Ferris Optical

B-403012.2,B-403012.3: Oct 21, 2010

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Ferris Optical of Chatworth, California protests the issuance of a purchase order to db Hadley & Associates LLC (Hadley) of Venice, Florida, under request for quotations (RFQ) No. VA-262-10-RQ-0107, issued by the Department of Veterans Affairs (VA) for eyeglass services. The protester argues that Hadley is ineligible for award because Hadley lacks the required experience, cannot satisfy the RFQ limitation on subcontracting requirement, does not qualify as a nonmanufacturer of eyeglasses, and its offered price was unreasonably low. Additionally, the protester challenges the agency's evaluation of its quotation. Subsequent to the filing of this protest, on September 24, 2010, the Small Business Administration (SBA) issued a decision that Hadley was not a small business concern and thus was ineligible for award under this solicitation. As a result of the SBA's decision, the VA decided to terminate for convenience the award to Hadley. The VA states that, since there were no other technically acceptable quotations, it decided to cancel the solicitation. Specifically, with regard to Ferris' quotation, the agency states that the quotation was unacceptable because the firms' opticians were not licensed.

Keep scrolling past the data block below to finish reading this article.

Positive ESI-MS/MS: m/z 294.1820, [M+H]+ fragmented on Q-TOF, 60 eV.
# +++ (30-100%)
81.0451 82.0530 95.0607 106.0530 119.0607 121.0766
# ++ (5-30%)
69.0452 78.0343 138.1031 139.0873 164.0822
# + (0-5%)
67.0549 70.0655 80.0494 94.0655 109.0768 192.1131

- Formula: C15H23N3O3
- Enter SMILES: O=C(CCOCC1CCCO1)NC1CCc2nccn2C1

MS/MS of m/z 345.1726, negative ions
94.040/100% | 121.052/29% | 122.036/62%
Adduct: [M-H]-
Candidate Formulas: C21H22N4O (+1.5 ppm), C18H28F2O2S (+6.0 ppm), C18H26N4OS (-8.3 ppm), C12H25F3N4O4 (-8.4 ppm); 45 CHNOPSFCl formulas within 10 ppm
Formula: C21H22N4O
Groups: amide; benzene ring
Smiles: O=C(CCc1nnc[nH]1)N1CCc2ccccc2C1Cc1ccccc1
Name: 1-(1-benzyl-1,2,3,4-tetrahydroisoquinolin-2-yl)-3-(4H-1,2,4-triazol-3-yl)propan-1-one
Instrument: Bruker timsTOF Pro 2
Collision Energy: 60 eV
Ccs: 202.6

We dismiss the protests because the agency is terminating the awardee's contract and canceling the solicitation.

B-403012.2; B-403012.3, Ferris Optical, October 21, 2010

DOCUMENT FOR PUBLIC RELEASE
The decision issued on the date below was subject to a GAO Protective Order. This redacted version has been approved for public release.

Decision

Matter of: Ferris Optical

File: B-403012.2; B-403012.3

Date: October 21, 2010

DECISION

Ferris Optical of Chatworth, California protests the issuance of a purchase order to db Hadley & Associates LLC (Hadley) of Venice, Florida, under request for quotations (RFQ) No. VA-262-10-RQ-0107, issued by the Department of Veterans Affairs (VA) for eyeglass services. The protester argues that Hadley is ineligible for award because Hadley lacks the required experience, cannot satisfy the RFQ limitation on subcontracting requirement, does not qualify as a nonmanufacturer of eyeglasses, and its offered price was unreasonably low. Additionally, the protester challenges the agency's evaluation of its quotation.

Subsequent to the filing of this protest, on September 24, 2010, the Small Business Administration (SBA) issued a decision that Hadley was not a small business concern and thus was ineligible for award under this solicitation. As a result of the SBA's decision, the VA decided to terminate for convenience the award to Hadley. Corrective Action Letter, Oct. 8, 2010. The VA states that, since there were no other technically acceptable quotations, it decided to cancel the solicitation. Id. Specifically, with regard to Ferris' quotation, the agency states that the quotation was unacceptable because the firms' opticians were not licensed. Agency Report at 7-8.

We dismiss the protests because the agency is terminating the awardee's contract and canceling the solicitation.

The jurisdiction of our Office is established by the bid protest provisions of the Competition in Contracting Act of 1984, 31 U.S.C. sections 3551-3556 (2000 & Supp. IV 2004). Our role in resolving bid protests is to ensure that the statutory requirements for full and open competition are met. Pacific Photocopy and Research Servs., B'278698, B'278698.3, Mar. 4, 1998, 98-1 CPD para. 69 at 4.